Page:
Some babies are more work than others. This 3 week old Yellow-eyed penguin chick had to be adopted to new parents because it ran away from home and hid and the parents thought it had died. The neighbours took it in as they had a chick of similar age and size and we put a camera on them to make sure that all goes well. It certainly makes the new parents run around after it no end - but they are so sweet in their worry about their lively baby. Enjoy!
To all our Facebook friends:
Have a wonderful Christmas and may your life be filled with happy penguins!
Thank you for your interest and support for our work - we so appreciate you letting us know that you also care for our precious birds!
From all of us at Penguin Rescue: Merry Christmas!!
We have not seen a lot of Yellow-eyed penguin juveniles this summer but came across this one in a house with one of our lonely males: we were able to read her transponder number and behold: she had been in hospital last summer as a chick pre-fledging - repeatedly due to ongoing issues of vomiting. We persevered and released her three times - eventually she left for good and now she is back AND she already has a boyfriend. They have been sighted more than once! We were over the moon and feel that persevering with difficult cases can pay - you never know.
Almost all our Yellow-eyed penguins have chips or transponder numbers in them for identification but they are 12 numbers - not easy to remember. So we call them Mr. or Mrs. Nest Box Number. So, here is Mr. 9 and he has been our first patient in the our rehab facility for this summer. He had an encounter with someone who bit his feet and left some nasty gashes. He had not lost weight - yet - and the wounds were fresh and not infected. A few days in rehab fed on beautiful salmon - kindly provided by King Salmon in Malborough at very much reduced rate for our birdies THANK YOU - and the wounds were healed and the bird ready to be released. He is one of our many lonely males - so his short stint in rehab had no consequences for any chicks he might have been raising.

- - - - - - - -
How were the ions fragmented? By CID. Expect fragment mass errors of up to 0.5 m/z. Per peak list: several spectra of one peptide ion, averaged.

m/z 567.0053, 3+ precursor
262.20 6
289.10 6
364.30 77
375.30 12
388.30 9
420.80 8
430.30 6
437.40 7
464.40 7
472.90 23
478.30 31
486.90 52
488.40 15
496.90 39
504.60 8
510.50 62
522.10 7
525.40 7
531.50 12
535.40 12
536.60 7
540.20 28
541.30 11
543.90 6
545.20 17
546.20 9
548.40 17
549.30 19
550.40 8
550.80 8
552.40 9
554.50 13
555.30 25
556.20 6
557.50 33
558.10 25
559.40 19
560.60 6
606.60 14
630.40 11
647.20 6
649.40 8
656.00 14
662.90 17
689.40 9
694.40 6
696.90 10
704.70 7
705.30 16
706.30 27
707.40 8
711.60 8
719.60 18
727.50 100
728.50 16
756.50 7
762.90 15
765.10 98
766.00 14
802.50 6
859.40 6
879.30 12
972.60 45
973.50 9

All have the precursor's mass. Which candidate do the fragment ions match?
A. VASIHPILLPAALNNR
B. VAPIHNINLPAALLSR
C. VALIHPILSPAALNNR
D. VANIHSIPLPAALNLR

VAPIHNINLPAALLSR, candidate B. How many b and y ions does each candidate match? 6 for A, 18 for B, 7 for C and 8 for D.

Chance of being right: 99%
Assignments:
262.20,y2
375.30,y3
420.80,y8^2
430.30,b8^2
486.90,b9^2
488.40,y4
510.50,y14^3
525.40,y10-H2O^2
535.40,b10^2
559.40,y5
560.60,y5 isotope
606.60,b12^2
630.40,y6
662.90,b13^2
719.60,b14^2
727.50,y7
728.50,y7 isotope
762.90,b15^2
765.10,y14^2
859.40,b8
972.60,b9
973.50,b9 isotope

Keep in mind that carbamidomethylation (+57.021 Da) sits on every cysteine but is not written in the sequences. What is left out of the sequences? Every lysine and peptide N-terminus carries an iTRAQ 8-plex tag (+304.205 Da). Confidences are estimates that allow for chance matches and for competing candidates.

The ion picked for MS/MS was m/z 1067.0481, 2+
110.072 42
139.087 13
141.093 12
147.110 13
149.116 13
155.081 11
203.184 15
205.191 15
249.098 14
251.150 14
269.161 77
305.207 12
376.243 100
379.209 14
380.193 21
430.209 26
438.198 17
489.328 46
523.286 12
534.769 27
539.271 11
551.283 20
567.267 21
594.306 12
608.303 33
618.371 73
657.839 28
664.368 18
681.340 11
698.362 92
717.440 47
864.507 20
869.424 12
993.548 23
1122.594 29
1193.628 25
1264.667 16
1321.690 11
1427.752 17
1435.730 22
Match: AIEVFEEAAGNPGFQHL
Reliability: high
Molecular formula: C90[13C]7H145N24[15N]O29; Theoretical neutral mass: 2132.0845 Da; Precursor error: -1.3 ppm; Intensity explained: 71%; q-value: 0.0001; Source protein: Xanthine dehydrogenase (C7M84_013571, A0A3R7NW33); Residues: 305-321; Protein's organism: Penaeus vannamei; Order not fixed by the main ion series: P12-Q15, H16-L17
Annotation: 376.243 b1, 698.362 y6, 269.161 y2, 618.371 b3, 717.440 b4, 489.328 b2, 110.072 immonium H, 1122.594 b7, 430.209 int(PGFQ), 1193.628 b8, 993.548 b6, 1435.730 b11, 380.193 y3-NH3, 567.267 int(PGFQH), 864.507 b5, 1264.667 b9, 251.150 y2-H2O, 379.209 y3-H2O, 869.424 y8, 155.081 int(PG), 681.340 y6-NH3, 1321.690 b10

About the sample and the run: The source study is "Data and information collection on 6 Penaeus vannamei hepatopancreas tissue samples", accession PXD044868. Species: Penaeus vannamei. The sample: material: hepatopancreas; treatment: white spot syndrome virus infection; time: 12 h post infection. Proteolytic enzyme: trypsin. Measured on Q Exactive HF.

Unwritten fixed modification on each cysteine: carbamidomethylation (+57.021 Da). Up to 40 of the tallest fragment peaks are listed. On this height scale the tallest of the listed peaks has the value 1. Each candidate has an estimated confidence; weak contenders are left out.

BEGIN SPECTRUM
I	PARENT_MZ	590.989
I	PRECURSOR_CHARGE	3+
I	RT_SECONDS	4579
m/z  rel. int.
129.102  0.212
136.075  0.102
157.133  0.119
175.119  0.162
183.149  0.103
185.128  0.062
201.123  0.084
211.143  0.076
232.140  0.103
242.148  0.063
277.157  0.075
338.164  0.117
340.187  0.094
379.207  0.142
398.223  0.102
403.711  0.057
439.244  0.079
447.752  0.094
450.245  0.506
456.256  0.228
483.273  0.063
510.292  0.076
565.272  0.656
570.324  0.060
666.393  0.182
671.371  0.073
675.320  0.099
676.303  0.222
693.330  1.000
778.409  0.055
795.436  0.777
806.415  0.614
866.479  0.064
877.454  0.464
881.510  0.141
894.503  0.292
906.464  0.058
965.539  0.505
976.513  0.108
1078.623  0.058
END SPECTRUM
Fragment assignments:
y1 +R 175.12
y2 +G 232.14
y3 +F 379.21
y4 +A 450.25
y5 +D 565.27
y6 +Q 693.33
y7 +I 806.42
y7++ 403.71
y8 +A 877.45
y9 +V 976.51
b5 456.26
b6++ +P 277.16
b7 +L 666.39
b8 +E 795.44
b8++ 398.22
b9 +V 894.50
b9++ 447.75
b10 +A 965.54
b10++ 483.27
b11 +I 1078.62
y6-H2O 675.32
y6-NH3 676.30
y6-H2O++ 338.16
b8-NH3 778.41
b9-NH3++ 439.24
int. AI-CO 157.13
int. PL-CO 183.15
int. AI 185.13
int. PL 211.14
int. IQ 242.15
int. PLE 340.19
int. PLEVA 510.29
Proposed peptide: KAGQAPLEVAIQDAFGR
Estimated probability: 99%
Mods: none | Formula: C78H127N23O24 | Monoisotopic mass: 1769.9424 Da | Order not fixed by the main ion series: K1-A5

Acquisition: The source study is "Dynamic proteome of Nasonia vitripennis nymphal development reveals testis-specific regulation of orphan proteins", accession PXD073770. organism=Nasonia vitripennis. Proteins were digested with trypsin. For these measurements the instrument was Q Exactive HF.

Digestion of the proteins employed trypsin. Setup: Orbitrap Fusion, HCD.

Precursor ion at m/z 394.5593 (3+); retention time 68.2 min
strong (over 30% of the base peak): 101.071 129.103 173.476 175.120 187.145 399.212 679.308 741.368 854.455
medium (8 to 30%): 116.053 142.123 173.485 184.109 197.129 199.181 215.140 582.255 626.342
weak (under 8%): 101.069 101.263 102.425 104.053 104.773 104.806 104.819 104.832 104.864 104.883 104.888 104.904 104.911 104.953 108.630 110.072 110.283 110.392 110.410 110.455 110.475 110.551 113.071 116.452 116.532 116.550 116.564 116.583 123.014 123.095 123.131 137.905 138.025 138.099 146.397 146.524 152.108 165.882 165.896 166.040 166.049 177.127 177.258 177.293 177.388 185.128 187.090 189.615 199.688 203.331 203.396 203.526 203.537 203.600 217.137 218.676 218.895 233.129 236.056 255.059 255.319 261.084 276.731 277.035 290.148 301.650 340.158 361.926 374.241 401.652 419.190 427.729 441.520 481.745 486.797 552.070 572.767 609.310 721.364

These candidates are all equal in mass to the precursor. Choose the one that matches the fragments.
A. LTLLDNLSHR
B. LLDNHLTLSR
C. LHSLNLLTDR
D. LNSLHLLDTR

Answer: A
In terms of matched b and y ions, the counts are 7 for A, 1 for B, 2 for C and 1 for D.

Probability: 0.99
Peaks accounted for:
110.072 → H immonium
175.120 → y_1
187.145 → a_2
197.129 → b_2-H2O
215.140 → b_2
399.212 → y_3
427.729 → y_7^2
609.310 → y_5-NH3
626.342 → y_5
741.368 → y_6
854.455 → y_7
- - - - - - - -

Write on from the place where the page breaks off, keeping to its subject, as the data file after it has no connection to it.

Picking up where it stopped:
If you fancy supporting our rehab work, please consider a donation on our website http://www.penguins.org.nz/donate.html Thank you!
When we do our rounds there is usually one parent at each Yellow-eyed penguin nest guarding the chicks. Every once in a while we come across the whole family with one parent having just returned from feeding. The chicks are usually quite active as they are excited about dinner. Here the parents are singing to each other. This reunion of the whole family only lasts maybe 20 minutes then the parent who has been at home will depart to get the next load of fish for the chicks. The other parents stays home and looks after the now full and sleepy chicks. Very domestic!!
This is (currently) our only and hopefully last patient. This 25 day old Yellow-eyed penguin chick has been treated for Diphtheria since 16 November and every morning it has new plaques in the corner of its beak. These are the tell-tale signs that it is infected, but this one is a particularly stubborn case. Most chicks only need 5 days of treatment, this one had its 18th this morning. It is making progress and growing: it weighed 1230g this morning, up from 800g only 6 days ago, so it has a good appetite and it is slowly getting bigger. It should be 1800g - but the main thing is that it is alive!!